Thursday, July 29, 2010

2010 National Athletic Trainers Association Conference

The 2010 NATA convention was the place to be last month to learn about injury care and prevention. Here are some of the highlights:

Why are the lower extremities so important in the baseball pitching motion? Research shows that more than half of the energy transferred to a pitched baseball comes from the hips and below. The shoulder and elbow are the weaker links in the chain, so if lower-body mechanics are poor or flexibility is limited, the upper body will be overworked and the injury potential to those areas will be increased dramatically.

The softball windmill pitching motion can be broken into five phases. This study isolated five different muscles--the gluteus maximus, gluteus medius, biceps brachii, triceps brachii, and rhomboids--and showed the maximum voluntary isometric contraction for each muscle during each of the five windmill phases. The greatest force in phases one and four came from the gluteus maximus. In phase two, it was the rhomboids. In phases three and five, the most force came from the triceps.

For every minute between a sudden cardiac event and the start of defibrillation, survival rate decreases by seven to 10 percent--so those lost minutes can literally mean life or death. Get that AED to the athlete as quickly as possible. Know the location of your AED and how to use it. The AED will determine whether the heart has stopped before delivering a shock, so it should be apply it quickly and start CPR!

Remember HITE:
H - Hygiene- wash hands, don't share towels/clothes, wipe down equipment; also Health - staying healthy is the best prevention
I - Identify- is the area red, swollen, painful; also Isolate - if MRSA suspected, get checked and do not have contact with teammates
T - Treat - see a doctor!
E - Educate - for more information see
1. Eat properly all the time to attain your best performance.
2. High school athletes - eat before practice
One Hour Pre-Competition: Stick to liquids, such as water and sports drinks. Avoid high-glycemic beverages such as soda or energy drinks, which have a very high carb ratio that will result in a short energy boost followed by a quick crash.

Two Hours Pre-Competition: Sports drinks along with cereal with low-fat milk, or toast, or a low-fat muffin, or a bagel, or yogurt and fruit.
Three Hours Pre-Competition: Sports drinks, a turkey sandwich with low-fat cheese, yogurt, fruit, and a granola bar.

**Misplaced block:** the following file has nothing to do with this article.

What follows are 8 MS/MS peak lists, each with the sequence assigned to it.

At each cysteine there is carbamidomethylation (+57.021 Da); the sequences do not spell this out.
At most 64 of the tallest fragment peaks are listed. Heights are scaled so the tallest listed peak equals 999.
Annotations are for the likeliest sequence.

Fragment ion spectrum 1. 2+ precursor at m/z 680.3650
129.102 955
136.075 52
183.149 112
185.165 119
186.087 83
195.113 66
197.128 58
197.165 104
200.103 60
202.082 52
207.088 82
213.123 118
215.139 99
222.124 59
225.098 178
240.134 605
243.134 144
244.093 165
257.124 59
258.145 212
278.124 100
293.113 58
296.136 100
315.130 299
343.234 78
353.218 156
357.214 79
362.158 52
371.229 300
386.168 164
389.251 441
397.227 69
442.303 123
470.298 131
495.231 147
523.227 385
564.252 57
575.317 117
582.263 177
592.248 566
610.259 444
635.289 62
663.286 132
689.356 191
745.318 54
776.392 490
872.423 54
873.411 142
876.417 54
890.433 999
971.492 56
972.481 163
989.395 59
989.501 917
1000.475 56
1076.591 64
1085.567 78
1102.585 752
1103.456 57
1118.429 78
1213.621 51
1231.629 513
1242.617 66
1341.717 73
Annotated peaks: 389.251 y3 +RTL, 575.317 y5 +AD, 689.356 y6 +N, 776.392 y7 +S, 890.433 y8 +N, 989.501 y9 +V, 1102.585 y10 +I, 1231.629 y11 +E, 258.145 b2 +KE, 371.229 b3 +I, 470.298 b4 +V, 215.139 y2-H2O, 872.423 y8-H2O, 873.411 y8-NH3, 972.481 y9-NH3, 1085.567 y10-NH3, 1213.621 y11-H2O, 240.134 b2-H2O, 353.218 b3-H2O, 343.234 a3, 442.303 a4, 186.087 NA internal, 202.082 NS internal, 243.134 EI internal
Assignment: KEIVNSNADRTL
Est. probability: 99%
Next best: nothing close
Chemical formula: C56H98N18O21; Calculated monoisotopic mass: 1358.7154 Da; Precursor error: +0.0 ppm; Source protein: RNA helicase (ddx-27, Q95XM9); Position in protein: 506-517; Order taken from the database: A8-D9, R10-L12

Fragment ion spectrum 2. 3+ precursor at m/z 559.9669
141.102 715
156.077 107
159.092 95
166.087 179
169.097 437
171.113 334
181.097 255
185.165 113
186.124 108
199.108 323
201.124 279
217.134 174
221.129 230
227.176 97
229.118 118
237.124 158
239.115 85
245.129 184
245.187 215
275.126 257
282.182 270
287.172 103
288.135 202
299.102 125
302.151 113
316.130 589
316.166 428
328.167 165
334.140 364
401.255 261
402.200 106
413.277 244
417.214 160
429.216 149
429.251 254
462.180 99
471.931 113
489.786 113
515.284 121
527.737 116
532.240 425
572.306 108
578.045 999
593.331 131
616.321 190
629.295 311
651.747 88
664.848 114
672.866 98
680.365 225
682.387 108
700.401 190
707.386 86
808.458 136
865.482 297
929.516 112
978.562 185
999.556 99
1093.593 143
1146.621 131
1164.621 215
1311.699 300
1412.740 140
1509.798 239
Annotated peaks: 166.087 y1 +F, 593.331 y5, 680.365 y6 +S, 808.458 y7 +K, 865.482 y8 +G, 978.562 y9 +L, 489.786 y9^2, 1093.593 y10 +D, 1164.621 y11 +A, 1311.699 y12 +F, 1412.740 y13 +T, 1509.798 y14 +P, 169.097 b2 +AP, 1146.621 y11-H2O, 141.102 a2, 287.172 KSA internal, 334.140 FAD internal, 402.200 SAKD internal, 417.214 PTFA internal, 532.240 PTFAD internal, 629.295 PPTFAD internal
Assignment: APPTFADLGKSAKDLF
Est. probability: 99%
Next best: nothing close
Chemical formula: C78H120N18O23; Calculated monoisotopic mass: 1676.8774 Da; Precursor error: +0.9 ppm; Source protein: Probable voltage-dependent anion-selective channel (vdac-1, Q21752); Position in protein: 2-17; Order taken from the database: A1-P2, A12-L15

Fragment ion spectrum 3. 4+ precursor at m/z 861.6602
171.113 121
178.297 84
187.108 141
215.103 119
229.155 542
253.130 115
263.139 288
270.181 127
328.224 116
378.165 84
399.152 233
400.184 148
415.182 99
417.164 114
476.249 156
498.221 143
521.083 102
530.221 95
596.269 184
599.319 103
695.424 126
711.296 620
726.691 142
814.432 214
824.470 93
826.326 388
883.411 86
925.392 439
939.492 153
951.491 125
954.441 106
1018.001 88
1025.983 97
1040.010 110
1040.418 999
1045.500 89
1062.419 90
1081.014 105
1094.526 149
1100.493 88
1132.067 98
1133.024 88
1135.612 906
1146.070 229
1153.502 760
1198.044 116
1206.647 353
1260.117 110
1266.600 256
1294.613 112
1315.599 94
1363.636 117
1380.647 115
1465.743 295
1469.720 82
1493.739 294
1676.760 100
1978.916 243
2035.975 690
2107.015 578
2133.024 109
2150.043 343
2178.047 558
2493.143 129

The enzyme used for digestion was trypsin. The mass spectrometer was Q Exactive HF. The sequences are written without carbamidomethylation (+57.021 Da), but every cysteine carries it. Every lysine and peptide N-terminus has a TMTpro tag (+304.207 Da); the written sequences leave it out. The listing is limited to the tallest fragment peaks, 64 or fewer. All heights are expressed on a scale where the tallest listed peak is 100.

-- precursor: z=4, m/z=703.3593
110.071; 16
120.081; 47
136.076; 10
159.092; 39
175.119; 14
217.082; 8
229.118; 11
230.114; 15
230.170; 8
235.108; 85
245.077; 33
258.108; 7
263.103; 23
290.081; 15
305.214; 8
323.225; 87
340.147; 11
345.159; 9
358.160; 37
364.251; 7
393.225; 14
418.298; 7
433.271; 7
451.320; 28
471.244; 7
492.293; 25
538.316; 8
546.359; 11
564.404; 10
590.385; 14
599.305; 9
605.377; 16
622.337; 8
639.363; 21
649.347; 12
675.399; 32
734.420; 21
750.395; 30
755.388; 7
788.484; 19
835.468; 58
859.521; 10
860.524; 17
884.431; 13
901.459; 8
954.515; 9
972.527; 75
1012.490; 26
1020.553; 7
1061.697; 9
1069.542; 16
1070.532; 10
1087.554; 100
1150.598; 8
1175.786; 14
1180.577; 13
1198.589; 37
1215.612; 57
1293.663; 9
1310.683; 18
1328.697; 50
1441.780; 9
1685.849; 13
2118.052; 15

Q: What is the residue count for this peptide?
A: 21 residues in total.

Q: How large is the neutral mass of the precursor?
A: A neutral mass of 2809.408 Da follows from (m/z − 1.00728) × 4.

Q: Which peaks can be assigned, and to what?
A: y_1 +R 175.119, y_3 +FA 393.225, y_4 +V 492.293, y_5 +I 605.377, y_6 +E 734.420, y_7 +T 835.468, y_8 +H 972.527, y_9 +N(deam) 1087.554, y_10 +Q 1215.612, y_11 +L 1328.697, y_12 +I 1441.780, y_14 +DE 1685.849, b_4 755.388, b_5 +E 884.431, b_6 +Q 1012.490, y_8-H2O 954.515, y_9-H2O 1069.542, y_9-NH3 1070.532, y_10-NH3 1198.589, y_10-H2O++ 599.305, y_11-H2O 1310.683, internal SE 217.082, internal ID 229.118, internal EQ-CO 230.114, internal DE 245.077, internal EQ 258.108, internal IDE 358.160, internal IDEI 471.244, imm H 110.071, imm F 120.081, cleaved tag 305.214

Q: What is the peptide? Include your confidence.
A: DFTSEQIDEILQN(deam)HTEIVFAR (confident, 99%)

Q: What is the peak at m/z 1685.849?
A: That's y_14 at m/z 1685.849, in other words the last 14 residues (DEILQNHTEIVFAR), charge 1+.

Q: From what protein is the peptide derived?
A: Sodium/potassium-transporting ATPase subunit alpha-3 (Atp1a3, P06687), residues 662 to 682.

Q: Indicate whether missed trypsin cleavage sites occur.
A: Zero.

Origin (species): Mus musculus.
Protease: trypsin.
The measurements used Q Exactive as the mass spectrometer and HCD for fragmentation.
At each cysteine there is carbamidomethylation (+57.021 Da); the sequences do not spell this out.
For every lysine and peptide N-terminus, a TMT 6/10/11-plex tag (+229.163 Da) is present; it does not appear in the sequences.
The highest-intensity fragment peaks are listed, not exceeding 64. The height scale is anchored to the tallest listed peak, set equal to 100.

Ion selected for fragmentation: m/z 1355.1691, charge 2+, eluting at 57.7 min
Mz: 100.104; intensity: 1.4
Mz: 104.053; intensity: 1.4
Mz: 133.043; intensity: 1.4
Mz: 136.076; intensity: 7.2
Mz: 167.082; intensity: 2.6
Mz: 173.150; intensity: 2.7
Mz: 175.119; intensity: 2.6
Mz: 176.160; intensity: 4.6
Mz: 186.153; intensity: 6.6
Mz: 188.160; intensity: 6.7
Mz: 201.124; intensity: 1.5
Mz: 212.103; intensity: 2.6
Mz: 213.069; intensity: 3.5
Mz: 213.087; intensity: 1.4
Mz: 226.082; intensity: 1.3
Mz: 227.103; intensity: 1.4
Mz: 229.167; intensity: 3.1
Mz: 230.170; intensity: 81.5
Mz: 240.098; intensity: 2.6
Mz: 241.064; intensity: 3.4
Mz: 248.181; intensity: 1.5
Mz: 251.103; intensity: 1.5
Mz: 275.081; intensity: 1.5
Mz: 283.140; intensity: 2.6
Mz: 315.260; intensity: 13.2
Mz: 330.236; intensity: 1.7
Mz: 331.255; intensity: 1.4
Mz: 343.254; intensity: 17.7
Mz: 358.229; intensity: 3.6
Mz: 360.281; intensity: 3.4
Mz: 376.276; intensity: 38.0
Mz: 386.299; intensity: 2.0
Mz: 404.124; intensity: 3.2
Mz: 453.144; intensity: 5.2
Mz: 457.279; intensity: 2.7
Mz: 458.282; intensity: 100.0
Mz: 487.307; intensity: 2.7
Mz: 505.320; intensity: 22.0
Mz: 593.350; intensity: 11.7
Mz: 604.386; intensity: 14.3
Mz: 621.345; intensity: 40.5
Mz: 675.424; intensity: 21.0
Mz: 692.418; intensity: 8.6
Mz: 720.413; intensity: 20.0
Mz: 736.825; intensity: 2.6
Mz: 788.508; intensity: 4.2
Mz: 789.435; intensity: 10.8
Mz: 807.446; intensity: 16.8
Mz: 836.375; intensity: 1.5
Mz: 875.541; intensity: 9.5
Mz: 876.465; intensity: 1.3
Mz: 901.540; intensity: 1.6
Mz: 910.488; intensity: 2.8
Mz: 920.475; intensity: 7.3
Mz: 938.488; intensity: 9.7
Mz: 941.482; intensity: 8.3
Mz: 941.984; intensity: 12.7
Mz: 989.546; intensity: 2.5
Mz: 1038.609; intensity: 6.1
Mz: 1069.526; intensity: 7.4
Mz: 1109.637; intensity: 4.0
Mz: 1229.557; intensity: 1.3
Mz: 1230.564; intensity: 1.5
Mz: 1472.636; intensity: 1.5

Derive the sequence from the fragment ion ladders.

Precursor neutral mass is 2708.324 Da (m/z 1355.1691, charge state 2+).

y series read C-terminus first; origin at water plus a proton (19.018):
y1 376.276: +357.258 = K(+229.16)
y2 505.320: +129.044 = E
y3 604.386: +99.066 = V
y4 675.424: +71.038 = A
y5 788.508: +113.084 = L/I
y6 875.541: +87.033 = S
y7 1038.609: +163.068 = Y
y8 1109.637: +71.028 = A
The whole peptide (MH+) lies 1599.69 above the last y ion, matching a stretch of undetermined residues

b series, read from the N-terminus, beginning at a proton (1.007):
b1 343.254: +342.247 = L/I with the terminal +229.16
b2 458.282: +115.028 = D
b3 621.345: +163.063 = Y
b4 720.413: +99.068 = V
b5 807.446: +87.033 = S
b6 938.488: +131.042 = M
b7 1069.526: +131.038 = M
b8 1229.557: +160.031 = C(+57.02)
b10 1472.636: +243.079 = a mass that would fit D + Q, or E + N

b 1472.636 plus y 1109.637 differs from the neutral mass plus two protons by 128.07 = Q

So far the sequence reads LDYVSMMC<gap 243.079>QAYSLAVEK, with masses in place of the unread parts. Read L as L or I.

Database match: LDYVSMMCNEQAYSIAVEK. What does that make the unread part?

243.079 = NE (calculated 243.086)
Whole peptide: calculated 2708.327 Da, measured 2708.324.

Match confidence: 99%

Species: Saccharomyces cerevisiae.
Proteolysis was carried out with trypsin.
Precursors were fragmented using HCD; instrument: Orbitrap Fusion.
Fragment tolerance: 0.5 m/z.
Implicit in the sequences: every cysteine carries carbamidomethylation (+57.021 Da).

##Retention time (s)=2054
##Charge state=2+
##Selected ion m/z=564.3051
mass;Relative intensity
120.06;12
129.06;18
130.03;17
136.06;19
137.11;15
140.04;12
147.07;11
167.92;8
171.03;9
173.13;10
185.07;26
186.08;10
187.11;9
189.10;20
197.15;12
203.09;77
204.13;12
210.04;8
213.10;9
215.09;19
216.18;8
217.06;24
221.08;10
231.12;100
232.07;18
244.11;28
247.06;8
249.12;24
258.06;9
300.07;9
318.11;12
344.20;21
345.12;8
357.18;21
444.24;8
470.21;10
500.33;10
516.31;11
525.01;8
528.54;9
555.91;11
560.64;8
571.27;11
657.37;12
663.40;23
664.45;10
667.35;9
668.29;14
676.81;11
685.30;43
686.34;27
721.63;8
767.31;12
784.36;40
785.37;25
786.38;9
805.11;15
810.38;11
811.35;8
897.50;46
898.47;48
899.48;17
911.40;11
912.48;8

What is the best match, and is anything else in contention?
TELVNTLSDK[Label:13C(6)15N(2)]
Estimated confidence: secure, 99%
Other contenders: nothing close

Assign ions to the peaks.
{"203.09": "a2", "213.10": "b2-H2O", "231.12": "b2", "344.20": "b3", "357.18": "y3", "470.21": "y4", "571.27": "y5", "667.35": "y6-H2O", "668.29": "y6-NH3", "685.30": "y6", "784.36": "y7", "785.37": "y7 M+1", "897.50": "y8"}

Tuesday, July 20, 2010

The Importance of Nutrition

Is nutrition important for an athlete?

As Lance Armstrong puts it, "If you get a little behind on hydration and nutrition, the man with the hammer comes and you're done." 

Want to know what to eat?

Email me at and I will send you my Sports Diet and Nutrition for Athletes book for free!

Thursday, July 15, 2010

Do You Take Anti-inflammatory medications before your workouts?


A study published in the August 2009 issue of the British Journal of Sports Medicine states,

"the prolonged prophylactic use of NSAIDs [anti-inflammatory medication like Advil (ibuprofen) and Aleve (naproxen)] by athletes is unsafe."

"there is no clilnical evidence to suggest that regular use of NSAIDs reduces injury risk or improves function in the typical athlete."

"a paradoxical consequence of the prophylactic use of NSAIDs by athletes is that these agents can compromise the musculoskeletal system. NSAIDs taken before activity may mask pain and thus cause athletes to inadvertently allow pathology to progress."

"Athlese who regularly take NSAIDs before exercise may have reduced tissue adaptations to prevailing loads potentially predisposing them to future injury."

NSAID use delays fracture healing and also delays "healing of acute ligament, muscle and tendon injuries." They prevent bones, muscles, tendon and ligaments from thickening and becoming stronger.

Athletes taking NSAIDs during competition are at increased risk for bleeding into their kidneys, and for intestinal bacteria to enter their bloodstreams.

from Warden, S. Prophylactic misuse and recommended use on non-steroidal anti-inflammatory drugs by athletes, August 2009 (Vol 43, No 8) British Journal of Sports Medicine, pp. 548-549.

Monday, July 12, 2010

Kinesio Tape

Did you see the black markings on the right shoulder Beach Volleyball gold medalist Kerri Walsh in the 2008 Olympics? That's Kinesio Tape. Developed in the 1970's by chiropractor Dr. Kenzo Kase, Kinesio Tape has taken the sports medicine and rehabilitation world by storm.
The Kinesio® Tape works by acting as a protective stretchy layer over the injured muscle that assists the muscle in its normal function while it is healing. In this way rehabilitative Kinesio Tape reduces pain, swelling, and inflammation while providing functional support to the muscles, tendons, ligaments, and joints.